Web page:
There are two things I don't like about that stanza. First: duh. If two roads diverge, taking one instead of the other will make all the difference. If I'm at the crossroads of I-70 and I-95 in Baltimore, and I take I-70, I will never reach Miami or Boston or New York. But if I take I-95, I will never hit Indianapolis or
St. Louis Kansas City or Denver. Those are completely different experiences, and those differences result from taking a different road.*
*You may be interested to note that I-70 is probably less traveled by than I-95.
Second, the rhythm gets awkward. The words "hence" and "difference" are only imperfect rhymes. Poetry, for me at least, is all about rhythm and sound. That last line is something like the last note of a song being slightly sharp. Your ear picks it up, even if your conscious mind doesn't. I don't like it.
That said, I like the poem. It's one of two I (currently) have committed to memory. The poem has an interesting irony to it. He claims to have taken the road less traveled by, but says that "both that morning equally lay in leaves no step had trodden black." The first stage of the irony is the "equally" part: neither road was particularly less traveled than the other. The second stage is the "no step had trodden black" part: both roads were pretty untraveled. So, really, he didn't take the road less traveled, at least among the two that diverged in the yellow wood. Is he lying to himself?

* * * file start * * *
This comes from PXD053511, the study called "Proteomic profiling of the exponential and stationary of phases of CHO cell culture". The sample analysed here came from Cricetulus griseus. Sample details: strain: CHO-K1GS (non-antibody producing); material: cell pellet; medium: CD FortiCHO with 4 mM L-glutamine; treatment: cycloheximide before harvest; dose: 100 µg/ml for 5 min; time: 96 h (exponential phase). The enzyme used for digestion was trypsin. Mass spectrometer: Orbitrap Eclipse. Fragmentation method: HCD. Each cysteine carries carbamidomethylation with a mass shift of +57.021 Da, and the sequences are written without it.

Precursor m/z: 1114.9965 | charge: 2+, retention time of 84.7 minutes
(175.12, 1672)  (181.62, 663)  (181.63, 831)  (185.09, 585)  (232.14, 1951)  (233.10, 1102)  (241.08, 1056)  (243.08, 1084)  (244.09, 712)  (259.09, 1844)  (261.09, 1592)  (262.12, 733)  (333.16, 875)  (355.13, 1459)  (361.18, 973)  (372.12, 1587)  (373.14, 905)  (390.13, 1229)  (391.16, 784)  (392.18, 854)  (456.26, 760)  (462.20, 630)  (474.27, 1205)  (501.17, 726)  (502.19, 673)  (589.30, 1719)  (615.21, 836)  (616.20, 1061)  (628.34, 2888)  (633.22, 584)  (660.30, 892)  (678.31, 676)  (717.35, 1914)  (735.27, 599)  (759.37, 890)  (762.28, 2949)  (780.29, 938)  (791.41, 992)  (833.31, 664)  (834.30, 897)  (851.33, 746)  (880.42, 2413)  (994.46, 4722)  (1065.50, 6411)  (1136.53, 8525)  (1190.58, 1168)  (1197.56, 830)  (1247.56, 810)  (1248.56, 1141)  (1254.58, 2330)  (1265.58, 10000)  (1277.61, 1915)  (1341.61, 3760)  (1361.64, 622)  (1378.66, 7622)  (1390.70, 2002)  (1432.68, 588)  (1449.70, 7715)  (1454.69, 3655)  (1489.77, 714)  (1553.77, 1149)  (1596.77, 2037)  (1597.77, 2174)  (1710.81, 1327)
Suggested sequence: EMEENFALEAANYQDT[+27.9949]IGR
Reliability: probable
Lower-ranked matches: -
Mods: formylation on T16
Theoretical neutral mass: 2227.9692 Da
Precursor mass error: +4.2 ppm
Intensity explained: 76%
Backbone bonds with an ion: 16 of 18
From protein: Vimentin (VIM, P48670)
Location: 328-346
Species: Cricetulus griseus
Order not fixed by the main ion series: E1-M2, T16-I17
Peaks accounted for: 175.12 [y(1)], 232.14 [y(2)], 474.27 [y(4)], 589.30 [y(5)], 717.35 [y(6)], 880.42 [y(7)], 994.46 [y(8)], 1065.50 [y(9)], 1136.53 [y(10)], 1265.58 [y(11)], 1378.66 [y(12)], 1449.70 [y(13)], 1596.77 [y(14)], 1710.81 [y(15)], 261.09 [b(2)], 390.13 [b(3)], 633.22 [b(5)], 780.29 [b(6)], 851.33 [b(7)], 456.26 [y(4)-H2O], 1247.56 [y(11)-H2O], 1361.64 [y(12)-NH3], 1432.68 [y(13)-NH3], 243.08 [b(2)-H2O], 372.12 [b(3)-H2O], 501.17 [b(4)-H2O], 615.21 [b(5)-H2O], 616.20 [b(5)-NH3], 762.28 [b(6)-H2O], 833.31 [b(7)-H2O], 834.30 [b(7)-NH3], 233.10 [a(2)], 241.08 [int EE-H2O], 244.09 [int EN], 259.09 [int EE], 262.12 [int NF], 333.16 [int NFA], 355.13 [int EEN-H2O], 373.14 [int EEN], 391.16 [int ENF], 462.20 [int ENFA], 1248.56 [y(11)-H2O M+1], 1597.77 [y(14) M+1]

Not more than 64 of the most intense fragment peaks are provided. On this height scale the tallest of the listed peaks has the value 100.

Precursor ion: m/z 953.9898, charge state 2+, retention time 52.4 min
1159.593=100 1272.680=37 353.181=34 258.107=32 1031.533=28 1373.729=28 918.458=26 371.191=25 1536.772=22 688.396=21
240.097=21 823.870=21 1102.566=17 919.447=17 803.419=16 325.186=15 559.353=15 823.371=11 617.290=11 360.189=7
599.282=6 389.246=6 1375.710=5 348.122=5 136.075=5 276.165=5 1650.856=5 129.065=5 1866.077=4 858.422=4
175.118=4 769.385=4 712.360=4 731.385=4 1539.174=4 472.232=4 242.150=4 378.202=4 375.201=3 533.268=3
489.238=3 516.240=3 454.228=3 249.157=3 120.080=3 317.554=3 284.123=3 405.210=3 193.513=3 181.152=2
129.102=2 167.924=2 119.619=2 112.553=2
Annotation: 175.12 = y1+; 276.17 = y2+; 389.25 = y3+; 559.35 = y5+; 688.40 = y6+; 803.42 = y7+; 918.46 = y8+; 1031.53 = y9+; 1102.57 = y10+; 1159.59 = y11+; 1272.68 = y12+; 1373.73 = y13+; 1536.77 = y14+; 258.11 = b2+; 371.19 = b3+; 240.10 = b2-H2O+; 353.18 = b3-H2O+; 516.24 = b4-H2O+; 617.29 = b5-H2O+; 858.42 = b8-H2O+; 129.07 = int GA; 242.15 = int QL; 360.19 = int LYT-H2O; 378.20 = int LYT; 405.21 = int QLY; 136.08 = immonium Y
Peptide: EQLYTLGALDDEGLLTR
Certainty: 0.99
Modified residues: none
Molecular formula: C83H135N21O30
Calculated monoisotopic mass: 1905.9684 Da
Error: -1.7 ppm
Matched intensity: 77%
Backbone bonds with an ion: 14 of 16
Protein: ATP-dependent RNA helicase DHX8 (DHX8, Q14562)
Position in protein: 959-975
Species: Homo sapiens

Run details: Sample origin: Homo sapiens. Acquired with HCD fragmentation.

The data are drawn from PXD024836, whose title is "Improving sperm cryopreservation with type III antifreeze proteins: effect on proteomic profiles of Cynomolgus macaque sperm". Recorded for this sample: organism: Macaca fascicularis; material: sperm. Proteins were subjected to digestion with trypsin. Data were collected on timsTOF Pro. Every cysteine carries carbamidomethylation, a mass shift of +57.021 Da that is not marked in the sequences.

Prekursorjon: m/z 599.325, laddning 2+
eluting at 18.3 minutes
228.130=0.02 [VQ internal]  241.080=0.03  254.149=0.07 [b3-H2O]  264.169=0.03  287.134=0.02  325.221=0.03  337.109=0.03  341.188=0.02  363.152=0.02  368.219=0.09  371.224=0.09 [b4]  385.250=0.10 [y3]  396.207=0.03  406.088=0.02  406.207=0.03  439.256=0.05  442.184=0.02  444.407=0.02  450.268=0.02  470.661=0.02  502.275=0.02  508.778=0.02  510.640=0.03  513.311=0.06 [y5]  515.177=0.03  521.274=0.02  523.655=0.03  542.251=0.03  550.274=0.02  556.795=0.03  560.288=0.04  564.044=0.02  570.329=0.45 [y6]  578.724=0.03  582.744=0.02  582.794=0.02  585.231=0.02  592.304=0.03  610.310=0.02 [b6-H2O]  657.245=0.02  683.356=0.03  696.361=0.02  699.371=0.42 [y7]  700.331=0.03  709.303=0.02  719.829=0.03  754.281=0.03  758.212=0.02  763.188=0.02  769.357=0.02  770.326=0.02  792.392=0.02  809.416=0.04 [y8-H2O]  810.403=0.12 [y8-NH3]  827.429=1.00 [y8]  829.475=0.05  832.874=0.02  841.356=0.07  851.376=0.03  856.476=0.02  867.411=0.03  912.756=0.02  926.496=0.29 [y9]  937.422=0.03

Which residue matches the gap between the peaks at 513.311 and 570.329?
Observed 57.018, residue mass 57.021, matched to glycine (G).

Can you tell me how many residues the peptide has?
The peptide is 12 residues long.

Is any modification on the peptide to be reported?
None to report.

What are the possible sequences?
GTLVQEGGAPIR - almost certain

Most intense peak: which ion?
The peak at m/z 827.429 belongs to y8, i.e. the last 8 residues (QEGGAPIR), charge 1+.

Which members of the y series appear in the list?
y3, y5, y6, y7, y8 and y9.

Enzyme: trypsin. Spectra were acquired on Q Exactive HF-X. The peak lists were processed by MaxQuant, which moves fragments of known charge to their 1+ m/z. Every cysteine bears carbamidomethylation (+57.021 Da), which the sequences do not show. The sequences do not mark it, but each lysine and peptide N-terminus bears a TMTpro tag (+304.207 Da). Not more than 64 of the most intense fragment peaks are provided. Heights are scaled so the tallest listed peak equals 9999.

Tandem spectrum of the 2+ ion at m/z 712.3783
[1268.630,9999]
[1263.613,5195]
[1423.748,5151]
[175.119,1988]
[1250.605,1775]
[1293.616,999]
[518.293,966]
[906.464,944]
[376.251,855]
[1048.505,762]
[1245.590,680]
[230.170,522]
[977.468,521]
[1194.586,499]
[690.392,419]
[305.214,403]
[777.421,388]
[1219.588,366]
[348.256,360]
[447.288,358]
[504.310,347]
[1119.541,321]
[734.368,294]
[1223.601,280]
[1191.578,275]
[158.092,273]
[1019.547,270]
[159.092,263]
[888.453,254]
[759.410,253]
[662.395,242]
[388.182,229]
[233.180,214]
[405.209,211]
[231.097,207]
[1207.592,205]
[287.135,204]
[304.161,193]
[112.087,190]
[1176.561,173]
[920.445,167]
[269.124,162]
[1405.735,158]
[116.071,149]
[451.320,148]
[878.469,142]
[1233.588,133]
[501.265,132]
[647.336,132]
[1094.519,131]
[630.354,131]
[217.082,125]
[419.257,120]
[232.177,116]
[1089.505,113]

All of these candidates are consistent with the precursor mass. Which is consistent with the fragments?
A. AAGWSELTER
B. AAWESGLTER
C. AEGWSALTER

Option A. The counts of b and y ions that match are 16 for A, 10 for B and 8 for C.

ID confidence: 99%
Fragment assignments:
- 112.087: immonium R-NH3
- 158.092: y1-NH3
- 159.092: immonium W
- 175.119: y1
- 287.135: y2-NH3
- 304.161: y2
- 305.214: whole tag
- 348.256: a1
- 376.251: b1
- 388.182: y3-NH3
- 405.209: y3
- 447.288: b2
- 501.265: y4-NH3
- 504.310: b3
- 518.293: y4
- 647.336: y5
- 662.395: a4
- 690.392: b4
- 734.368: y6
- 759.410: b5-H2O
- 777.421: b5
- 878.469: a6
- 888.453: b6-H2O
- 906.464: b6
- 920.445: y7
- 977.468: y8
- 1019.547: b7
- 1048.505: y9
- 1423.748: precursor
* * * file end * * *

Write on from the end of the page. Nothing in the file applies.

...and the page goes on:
But then there's the other part, the growing up part, the part about how "way leads on to way" and the slow realization that living involves making choices and regretting them and wondering what might have been and realizing the full depth of not being able to go back. If I could go back, would I try out for football in seventh grade? Would I sign up for band in sixth grade? Would I choose Howard Payne over Mary Hardin-Baylor again? Or Baylor over Texas? Would I still major in political science instead of chemistry? Would I buy this car again or that phone? Would I try harder in calculus?
When I was 16, Hewitt Drive was a well-traveled road. When you hit Spring Valley Road, you could turn right or left. Left was more well-traveled than right. If you went right, you would eventually hit Old Lorena Road, which was a little more traveled than Spring Valley Road. But if you kept going, you would hit Cotton Belt Parkway, less traveled than Old Lorena, Spring Valley, or Hewitt Drive. Cotton Belt Parkway would take you to Church Road. Church Road, at the time, was so untraveled that it had a one-lane wooden bridge. And Church Road would take you to those unnamed county roads.
Maybe Frost started off on Hewitt Drive but ended up on County Road 314.